To the last I grapple with thee. From hell's heart I stab at thee. For hate's sake I spit my last breath at thee.

Now that right there is good writin'

Khans Last Breath...Youtube

10 posted on 08/11/2012 8:21:43 PM PDT by Tainan (Cogito, ergo conservatus sum)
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To: nickcarraway

The hollow sound of a book hitting a head isn’t always the book.

lol


11 posted on 08/11/2012 8:27:43 PM PDT by Fightin Whitey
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To: dr_lew

My constant thought was, “How can they expect high school kids to read this stuff?”

I’ve read it twice, planning on a third. Believe it or not it is an easy read, not a lot of “high dollar” words.

I would rather read MOBY DICK several times than that awful SILAS MARNER once.


12 posted on 08/11/2012 8:42:59 PM PDT by Ruy Dias de Bivar (Tyrannies demand immense sacrifices of their people to produce trifles.-Marquis de Custine)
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To: Old North State
I suppose that's true, and Melville does have Ishmael decide that whales are fish.

What's the opposite of a plankton? Ans: a nekton . A whale is a nekton, that is a free swimmer, and in this sense it is a fish. It's just a matter of usage. Just a word. Similarly, among the plankton, which by definition are drifters, one finds many classes of organisms, including crustacean larvae.

13 posted on 08/11/2012 8:44:34 PM PDT by dr_lew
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To: null and void

***a hotel putting strangers in the same bed? Oh my...***

Especially a tatoo’d man who is trying to sell a head.

Well, the bench was real hard to sleep on!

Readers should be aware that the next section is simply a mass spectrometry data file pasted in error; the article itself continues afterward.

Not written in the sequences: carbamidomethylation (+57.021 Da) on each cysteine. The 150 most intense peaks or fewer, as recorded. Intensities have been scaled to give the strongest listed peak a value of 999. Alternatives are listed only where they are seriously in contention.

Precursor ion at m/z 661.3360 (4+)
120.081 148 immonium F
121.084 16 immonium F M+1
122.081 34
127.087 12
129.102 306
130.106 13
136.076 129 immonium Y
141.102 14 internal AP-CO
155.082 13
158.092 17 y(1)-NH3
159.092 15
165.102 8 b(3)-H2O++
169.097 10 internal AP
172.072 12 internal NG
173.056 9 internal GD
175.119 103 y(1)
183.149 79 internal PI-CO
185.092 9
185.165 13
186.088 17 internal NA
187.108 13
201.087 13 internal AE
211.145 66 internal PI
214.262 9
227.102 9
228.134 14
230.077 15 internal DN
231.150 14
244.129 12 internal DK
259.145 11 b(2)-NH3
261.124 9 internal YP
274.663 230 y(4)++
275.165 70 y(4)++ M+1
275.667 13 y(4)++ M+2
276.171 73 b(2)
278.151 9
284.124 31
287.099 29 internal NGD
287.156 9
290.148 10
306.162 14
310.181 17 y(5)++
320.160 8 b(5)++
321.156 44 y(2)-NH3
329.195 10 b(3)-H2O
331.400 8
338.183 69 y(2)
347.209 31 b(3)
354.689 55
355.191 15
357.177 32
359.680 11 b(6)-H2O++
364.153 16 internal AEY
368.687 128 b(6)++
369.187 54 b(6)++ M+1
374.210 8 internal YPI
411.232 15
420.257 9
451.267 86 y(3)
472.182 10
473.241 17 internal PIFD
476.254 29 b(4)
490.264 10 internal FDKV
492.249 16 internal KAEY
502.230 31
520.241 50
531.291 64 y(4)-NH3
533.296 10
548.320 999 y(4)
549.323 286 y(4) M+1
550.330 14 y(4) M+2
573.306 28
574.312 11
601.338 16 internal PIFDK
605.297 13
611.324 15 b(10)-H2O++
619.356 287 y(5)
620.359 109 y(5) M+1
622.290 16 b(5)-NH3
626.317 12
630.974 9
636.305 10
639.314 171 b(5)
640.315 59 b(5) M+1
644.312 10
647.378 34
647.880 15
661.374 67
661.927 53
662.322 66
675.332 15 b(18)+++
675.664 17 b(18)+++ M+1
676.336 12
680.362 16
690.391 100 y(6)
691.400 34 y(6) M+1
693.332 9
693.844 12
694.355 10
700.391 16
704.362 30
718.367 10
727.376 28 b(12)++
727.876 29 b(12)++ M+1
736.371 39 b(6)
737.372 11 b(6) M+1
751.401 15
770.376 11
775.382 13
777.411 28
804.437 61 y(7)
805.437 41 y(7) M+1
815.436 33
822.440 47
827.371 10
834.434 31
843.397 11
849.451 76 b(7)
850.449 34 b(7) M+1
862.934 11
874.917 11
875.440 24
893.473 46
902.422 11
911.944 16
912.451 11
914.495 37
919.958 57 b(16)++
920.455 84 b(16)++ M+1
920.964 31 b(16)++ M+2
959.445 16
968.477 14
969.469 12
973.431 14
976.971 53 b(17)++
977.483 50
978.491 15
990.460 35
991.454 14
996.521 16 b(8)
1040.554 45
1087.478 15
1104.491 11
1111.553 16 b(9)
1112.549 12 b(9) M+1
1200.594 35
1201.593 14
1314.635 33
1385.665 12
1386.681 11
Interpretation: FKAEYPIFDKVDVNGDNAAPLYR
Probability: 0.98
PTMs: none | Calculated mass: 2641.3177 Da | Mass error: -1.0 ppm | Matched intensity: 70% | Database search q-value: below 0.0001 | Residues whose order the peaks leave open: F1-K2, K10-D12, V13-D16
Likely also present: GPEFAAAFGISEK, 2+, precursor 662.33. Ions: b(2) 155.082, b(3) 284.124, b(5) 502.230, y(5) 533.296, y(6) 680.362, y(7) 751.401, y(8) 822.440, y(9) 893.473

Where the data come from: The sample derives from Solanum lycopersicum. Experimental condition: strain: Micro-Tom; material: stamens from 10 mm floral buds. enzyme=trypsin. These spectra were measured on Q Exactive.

Question: When AHAB was killed what was his artificial leg made of?


14 posted on 08/11/2012 8:50:33 PM PDT by Ruy Dias de Bivar (Tyrannies demand immense sacrifices of their people to produce trifles.-Marquis de Custine)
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To: nickcarraway

Moby Dick can be ponderous, but is still a masterpiece of the American novel. Other great works of literature can be similarly ponderous...Le Rouge et le Noir (the Red and the Black) by Stendhal, Victor Hugo’s Les Misérables and any thing by Tolstoy for example. However, nothing IMHO is more ponderous than the novels of George Elliot. I could hardly get through reading Silas Marner.


15 posted on 08/11/2012 8:50:52 PM PDT by The Great RJ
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To: Tainan

The next Star Trek is apparently going to have Ahab, I mean Khan, facing off against Kirk again - with Benedict Cumberbatch (of Sherlock fame) playing Khan.


16 posted on 08/11/2012 8:52:08 PM PDT by vbmoneyspender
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To: Tainan

I never made that connection before! WOK was just on the other night. Certainly was Ricardo M’s defining role, more so than Fantasy Island, IMO.


17 posted on 08/11/2012 8:55:33 PM PDT by bethelgrad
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To: vbmoneyspender
2 words: Newspaper Serial.

Where do you get this? I never heard of it, and I don't see it on a quick check, which indicates it was introduced as a completed book.

18 posted on 08/11/2012 8:55:33 PM PDT by dr_lew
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To: null and void
And not just life at sea, a hotel putting strangers in the same bed? Oh my...

As in, "Politics makes strange bedfellows"?
19 posted on 08/11/2012 8:56:01 PM PDT by aruanan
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To: dr_lew